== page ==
Ma gli occhi degli europei sono focalizzati ora sulla Germania, ove il 14 ottobre si voterà in Baviera ed il 28 in Hessen.
Secondo le previsioni elettorali disponibili Cdu, Csu ed Spd dovrebbero perdere in modo clamoroso.
Negli ultimi due giorni ben sei differenti società di prospezioni elettorali sono concordi: Emnid, Forsa, Forsch’gr Wahlen, Gms, Infratest dimap, ed Insa stimano la Union, Cdu ed Csu, tra il 27% ed il 28% e la Spd al 16%.
Un ulteriore crollo che si attuerebbe dopo la già severa débâcle del 24 settembre dello scorso anno.
Molto verosimilmente la Bundeskanzlerin Frau Merkel potrebbe dare le dimissioni, aprendo una crisi politica mai vista in Germania. Ma se anche rimanesse al Governo, la sua forza politica in patria e nell’Unione Europea sarebbe semplicemente nulla.
Queste sono le ultime previsioni per la Baviera:
E queste sono le ultime previsioni per l’Hessen:
* * * * * * *
Se si è sicuramente certi che le previsioni debbano essere prese sempre con grande circospezione e buon senso, un calo di dieci punti percentuali per i partiti della Union e di 7 – 8 punti percentuali per la Spd dovrebbe essere l’epitaffio da iscriversi sulla tomba politica di questi partiti.
Né ci si dimentichi che a maggio del prossimo anno si terranno le elezioni europee, ove con questi numeri la rappresentanza dei partiti tradizionali tedeschi sarà ridotta a numeri trascurabili.
Tra poco più di tre settimane si andrà a votare in Hessen ed in Baviera: sarà quello il momento della verità.
Ma se tanto da tanto, la ribellione contro Frau Merkel cui abbiamo assistito nei giorni scorsi al Bundestag potrebbe evolversi rapidamente verso la crisi di governo. I partiti tradizionali sembrerebbero essere destinati alla estinzione.
Ma a maggio del prossimo anno si andrà anche a votare per il rinnovo del parlamento europeo: con cifre del genere né Cdu, né Csu, né Spd possono sperare di contare ancora qualcosa. Sempre che, ovviamente, all’epoca esistano ancora.
«In the United States the term “deep state” is used in Republican and conservative political messaging to describe a conspiracy theory of influential decision-making bodies believed to be within government who are relatively permanent and whose policies and long-term plans are unaffected by changing administrations. The term is often used in a critical sense vis-à-vis the general electorate to refer to the lack of influence popular democracy has on these institutions and the decisions they make as a shadow government» [Fonte]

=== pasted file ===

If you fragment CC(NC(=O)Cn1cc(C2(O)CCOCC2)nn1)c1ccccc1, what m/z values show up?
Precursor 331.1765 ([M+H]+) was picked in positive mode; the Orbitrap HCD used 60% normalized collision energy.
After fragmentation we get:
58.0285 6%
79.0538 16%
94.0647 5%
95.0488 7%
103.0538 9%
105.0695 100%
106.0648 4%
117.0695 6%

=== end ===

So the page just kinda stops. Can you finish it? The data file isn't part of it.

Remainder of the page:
Il quadro riassuntivo pubblicato dal Sonntagsfrage Bundestagswahl sembrerebbe essere eloquente. Quattro scietà di sondaggi, Emnid, Forsa, Infratest dimap ed Insa valutano la Unione, Cdu/Csu al 28% e la Spd attorno al 17%. Nel converso, AfD si collocherebbe tra il 16% ed il 18%.
Ma questi valori assumono vividi connotati quando siano considerati nel loro sviluppo storico: in partiti tradizionale stanno crollando mentre AfD continua imperterrita a crescere.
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Per anni i partiti tradizionali hanno volutamente ignorato AfD, al punto di non rispondere alle loro interpellanze parlamentari, fatto questo visto e constatato dalla stragrande maggioranza dei tedeschi che seguono la televisione. Fatto di inaudita gravità: AfD siede al Bundestag perché eletta dai Cittadini.
I liberal socialisti hanno caricato AfD di ogni sorta di insultante nequizia, i media si sono scatenati come cani idrofobi, ma nulla ha fermato il loro crollo e la crescita di AfD.
Adesso, di fronte allo spettro delle elezioni in Hessen ed in Baviera, nonché poi di quelle per il rinnovo del parlamento europeo, i liberal socialisti iniziano a pensare a cosa sia andato male.
AfD è l’unico partito di opposizione in Germania, e su di esso confluiscono anche i voti di frange estremiste, che peraltro non trovano albergo nelle strutture del partito.
Lo Spiegel inizia a chiedersi per quale motivazioni tanta gente comune abbia abbandonato i partiti tradizionali per confluire in AfD.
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«is the AfD merely indicative of the very vitality of the German political system?»
«The March Through the Institutions»
«Ten active and former police officers represent the AfD in various parliaments. One of those is former Chief Superintendent Martin Hess. He used to be responsible for training new officers in the town of Böblingen, just southwest of Stuttgart, and today represents the AfD on the Internal Affairs Committee in parliament. Another is Wilko Möller, a member of the federal police who once worked for the Federal Criminal Police Office and for the Chancellery»
«But perhaps the most prominent bridge-builder between the far-right and the police is Rainer Wendt, head of the 94,000-member German Police Union (DPolG), one of two prominent unions for German law-enforcement officers»